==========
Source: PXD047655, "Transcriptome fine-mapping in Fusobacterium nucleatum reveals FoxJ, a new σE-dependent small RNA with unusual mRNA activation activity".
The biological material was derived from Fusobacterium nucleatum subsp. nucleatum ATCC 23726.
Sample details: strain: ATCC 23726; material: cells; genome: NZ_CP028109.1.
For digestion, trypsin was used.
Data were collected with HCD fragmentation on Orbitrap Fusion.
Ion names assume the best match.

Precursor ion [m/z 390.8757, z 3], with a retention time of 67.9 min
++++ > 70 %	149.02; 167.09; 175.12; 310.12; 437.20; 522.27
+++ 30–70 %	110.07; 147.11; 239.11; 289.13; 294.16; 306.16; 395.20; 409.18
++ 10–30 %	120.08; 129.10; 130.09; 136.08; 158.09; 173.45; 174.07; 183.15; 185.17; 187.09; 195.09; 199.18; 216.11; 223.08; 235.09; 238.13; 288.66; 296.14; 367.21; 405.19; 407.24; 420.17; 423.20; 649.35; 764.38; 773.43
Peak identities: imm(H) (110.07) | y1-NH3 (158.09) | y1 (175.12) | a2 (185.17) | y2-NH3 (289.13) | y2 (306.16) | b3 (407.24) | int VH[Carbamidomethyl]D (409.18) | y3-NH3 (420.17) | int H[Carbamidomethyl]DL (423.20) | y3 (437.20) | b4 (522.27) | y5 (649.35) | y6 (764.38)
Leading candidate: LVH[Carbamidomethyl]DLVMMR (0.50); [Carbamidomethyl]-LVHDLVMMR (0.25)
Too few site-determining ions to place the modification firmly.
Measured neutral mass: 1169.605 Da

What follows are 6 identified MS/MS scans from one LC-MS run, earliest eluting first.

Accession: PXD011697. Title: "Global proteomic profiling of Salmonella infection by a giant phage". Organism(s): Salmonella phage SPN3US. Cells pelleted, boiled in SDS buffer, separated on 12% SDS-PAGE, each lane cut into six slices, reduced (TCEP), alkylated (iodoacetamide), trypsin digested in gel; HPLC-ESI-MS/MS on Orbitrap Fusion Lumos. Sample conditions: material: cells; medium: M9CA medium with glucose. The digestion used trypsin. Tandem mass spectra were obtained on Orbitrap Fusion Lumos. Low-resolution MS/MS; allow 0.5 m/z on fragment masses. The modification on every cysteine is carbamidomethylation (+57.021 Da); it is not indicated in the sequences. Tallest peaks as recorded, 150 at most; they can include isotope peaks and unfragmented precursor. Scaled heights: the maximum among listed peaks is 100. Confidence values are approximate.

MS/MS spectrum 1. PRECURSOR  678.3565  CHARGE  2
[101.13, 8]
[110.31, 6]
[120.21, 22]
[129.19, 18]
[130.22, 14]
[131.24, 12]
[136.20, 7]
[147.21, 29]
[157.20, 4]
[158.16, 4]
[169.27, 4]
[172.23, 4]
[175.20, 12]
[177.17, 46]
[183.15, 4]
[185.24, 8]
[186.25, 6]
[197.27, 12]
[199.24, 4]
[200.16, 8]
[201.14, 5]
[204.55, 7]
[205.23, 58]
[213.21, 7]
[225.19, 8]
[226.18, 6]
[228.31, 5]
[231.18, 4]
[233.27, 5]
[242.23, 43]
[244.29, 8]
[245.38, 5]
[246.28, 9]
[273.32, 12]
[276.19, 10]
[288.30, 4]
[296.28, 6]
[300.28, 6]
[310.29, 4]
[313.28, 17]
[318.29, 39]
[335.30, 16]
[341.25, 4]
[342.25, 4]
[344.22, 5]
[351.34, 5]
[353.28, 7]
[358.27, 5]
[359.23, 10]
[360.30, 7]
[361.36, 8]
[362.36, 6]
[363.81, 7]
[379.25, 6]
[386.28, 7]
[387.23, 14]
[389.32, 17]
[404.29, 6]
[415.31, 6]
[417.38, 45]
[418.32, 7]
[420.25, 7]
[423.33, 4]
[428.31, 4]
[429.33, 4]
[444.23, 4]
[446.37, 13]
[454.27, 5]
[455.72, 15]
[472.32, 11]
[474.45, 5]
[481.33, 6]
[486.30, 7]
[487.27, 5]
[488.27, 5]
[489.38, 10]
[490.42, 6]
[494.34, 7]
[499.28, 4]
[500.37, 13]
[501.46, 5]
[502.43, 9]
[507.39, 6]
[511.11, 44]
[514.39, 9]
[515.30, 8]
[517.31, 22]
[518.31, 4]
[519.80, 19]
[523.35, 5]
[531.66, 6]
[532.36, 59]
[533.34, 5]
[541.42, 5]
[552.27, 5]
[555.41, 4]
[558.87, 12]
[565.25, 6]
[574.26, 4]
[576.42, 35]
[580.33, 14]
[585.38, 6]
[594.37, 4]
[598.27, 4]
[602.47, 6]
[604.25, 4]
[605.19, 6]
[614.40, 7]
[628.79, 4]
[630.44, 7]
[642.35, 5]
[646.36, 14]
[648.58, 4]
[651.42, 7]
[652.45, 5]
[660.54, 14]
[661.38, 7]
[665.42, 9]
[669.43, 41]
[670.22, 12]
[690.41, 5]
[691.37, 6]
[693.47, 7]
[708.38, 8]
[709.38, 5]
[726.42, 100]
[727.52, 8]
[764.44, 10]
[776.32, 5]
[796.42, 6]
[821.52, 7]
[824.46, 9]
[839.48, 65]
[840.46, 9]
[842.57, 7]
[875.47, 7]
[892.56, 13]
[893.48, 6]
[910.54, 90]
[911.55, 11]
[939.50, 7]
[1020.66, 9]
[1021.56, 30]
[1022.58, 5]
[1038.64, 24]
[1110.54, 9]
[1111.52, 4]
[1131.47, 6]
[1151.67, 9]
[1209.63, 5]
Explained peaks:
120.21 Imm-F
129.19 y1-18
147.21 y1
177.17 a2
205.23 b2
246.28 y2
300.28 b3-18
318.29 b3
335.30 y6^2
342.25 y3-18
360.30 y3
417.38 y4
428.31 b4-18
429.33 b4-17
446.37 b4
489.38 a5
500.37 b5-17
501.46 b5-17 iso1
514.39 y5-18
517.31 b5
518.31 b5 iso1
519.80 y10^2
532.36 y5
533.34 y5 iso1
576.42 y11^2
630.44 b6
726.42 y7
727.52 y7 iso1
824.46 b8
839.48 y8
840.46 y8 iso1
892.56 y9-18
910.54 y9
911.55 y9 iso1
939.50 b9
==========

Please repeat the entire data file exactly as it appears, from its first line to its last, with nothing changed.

Source: PXD047655, "Transcriptome fine-mapping in Fusobacterium nucleatum reveals FoxJ, a new σE-dependent small RNA with unusual mRNA activation activity".
The biological material was derived from Fusobacterium nucleatum subsp. nucleatum ATCC 23726.
Sample details: strain: ATCC 23726; material: cells; genome: NZ_CP028109.1.
For digestion, trypsin was used.
Data were collected with HCD fragmentation on Orbitrap Fusion.
Ion names assume the best match.

Precursor ion [m/z 390.8757, z 3], with a retention time of 67.9 min
++++ > 70 %	149.02; 167.09; 175.12; 310.12; 437.20; 522.27
+++ 30–70 %	110.07; 147.11; 239.11; 289.13; 294.16; 306.16; 395.20; 409.18
++ 10–30 %	120.08; 129.10; 130.09; 136.08; 158.09; 173.45; 174.07; 183.15; 185.17; 187.09; 195.09; 199.18; 216.11; 223.08; 235.09; 238.13; 288.66; 296.14; 367.21; 405.19; 407.24; 420.17; 423.20; 649.35; 764.38; 773.43
Peak identities: imm(H) (110.07) | y1-NH3 (158.09) | y1 (175.12) | a2 (185.17) | y2-NH3 (289.13) | y2 (306.16) | b3 (407.24) | int VH[Carbamidomethyl]D (409.18) | y3-NH3 (420.17) | int H[Carbamidomethyl]DL (423.20) | y3 (437.20) | b4 (522.27) | y5 (649.35) | y6 (764.38)
Leading candidate: LVH[Carbamidomethyl]DLVMMR (0.50); [Carbamidomethyl]-LVHDLVMMR (0.25)
Too few site-determining ions to place the modification firmly.
Measured neutral mass: 1169.605 Da

What follows are 6 identified MS/MS scans from one LC-MS run, earliest eluting first.

Accession: PXD011697. Title: "Global proteomic profiling of Salmonella infection by a giant phage". Organism(s): Salmonella phage SPN3US. Cells pelleted, boiled in SDS buffer, separated on 12% SDS-PAGE, each lane cut into six slices, reduced (TCEP), alkylated (iodoacetamide), trypsin digested in gel; HPLC-ESI-MS/MS on Orbitrap Fusion Lumos. Sample conditions: material: cells; medium: M9CA medium with glucose. The digestion used trypsin. Tandem mass spectra were obtained on Orbitrap Fusion Lumos. Low-resolution MS/MS; allow 0.5 m/z on fragment masses. The modification on every cysteine is carbamidomethylation (+57.021 Da); it is not indicated in the sequences. Tallest peaks as recorded, 150 at most; they can include isotope peaks and unfragmented precursor. Scaled heights: the maximum among listed peaks is 100. Confidence values are approximate.

MS/MS spectrum 1. PRECURSOR  678.3565  CHARGE  2
[101.13, 8]
[110.31, 6]
[120.21, 22]
[129.19, 18]
[130.22, 14]
[131.24, 12]
[136.20, 7]
[147.21, 29]
[157.20, 4]
[158.16, 4]
[169.27, 4]
[172.23, 4]
[175.20, 12]
[177.17, 46]
[183.15, 4]
[185.24, 8]
[186.25, 6]
[197.27, 12]
[199.24, 4]
[200.16, 8]
[201.14, 5]
[204.55, 7]
[205.23, 58]
[213.21, 7]
[225.19, 8]
[226.18, 6]
[228.31, 5]
[231.18, 4]
[233.27, 5]
[242.23, 43]
[244.29, 8]
[245.38, 5]
[246.28, 9]
[273.32, 12]
[276.19, 10]
[288.30, 4]
[296.28, 6]
[300.28, 6]
[310.29, 4]
[313.28, 17]
[318.29, 39]
[335.30, 16]
[341.25, 4]
[342.25, 4]
[344.22, 5]
[351.34, 5]
[353.28, 7]
[358.27, 5]
[359.23, 10]
[360.30, 7]
[361.36, 8]
[362.36, 6]
[363.81, 7]
[379.25, 6]
[386.28, 7]
[387.23, 14]
[389.32, 17]
[404.29, 6]
[415.31, 6]
[417.38, 45]
[418.32, 7]
[420.25, 7]
[423.33, 4]
[428.31, 4]
[429.33, 4]
[444.23, 4]
[446.37, 13]
[454.27, 5]
[455.72, 15]
[472.32, 11]
[474.45, 5]
[481.33, 6]
[486.30, 7]
[487.27, 5]
[488.27, 5]
[489.38, 10]
[490.42, 6]
[494.34, 7]
[499.28, 4]
[500.37, 13]
[501.46, 5]
[502.43, 9]
[507.39, 6]
[511.11, 44]
[514.39, 9]
[515.30, 8]
[517.31, 22]
[518.31, 4]
[519.80, 19]
[523.35, 5]
[531.66, 6]
[532.36, 59]
[533.34, 5]
[541.42, 5]
[552.27, 5]
[555.41, 4]
[558.87, 12]
[565.25, 6]
[574.26, 4]
[576.42, 35]
[580.33, 14]
[585.38, 6]
[594.37, 4]
[598.27, 4]
[602.47, 6]
[604.25, 4]
[605.19, 6]
[614.40, 7]
[628.79, 4]
[630.44, 7]
[642.35, 5]
[646.36, 14]
[648.58, 4]
[651.42, 7]
[652.45, 5]
[660.54, 14]
[661.38, 7]
[665.42, 9]
[669.43, 41]
[670.22, 12]
[690.41, 5]
[691.37, 6]
[693.47, 7]
[708.38, 8]
[709.38, 5]
[726.42, 100]
[727.52, 8]
[764.44, 10]
[776.32, 5]
[796.42, 6]
[821.52, 7]
[824.46, 9]
[839.48, 65]
[840.46, 9]
[842.57, 7]
[875.47, 7]
[892.56, 13]
[893.48, 6]
[910.54, 90]
[911.55, 11]
[939.50, 7]
[1020.66, 9]
[1021.56, 30]
[1022.58, 5]
[1038.64, 24]
[1110.54, 9]
[1111.52, 4]
[1131.47, 6]
[1151.67, 9]
[1209.63, 5]
Explained peaks:
120.21 Imm-F
129.19 y1-18
147.21 y1
177.17 a2
205.23 b2
246.28 y2
300.28 b3-18
318.29 b3
335.30 y6^2
342.25 y3-18
360.30 y3
417.38 y4
428.31 b4-18
429.33 b4-17
446.37 b4
489.38 a5
500.37 b5-17
501.46 b5-17 iso1
514.39 y5-18
517.31 b5
518.31 b5 iso1
519.80 y10^2
532.36 y5
533.34 y5 iso1
576.42 y11^2
630.44 b6
726.42 y7
727.52 y7 iso1
824.46 b8
839.48 y8
840.46 y8 iso1
892.56 y9-18
910.54 y9
911.55 y9 iso1
939.50 b9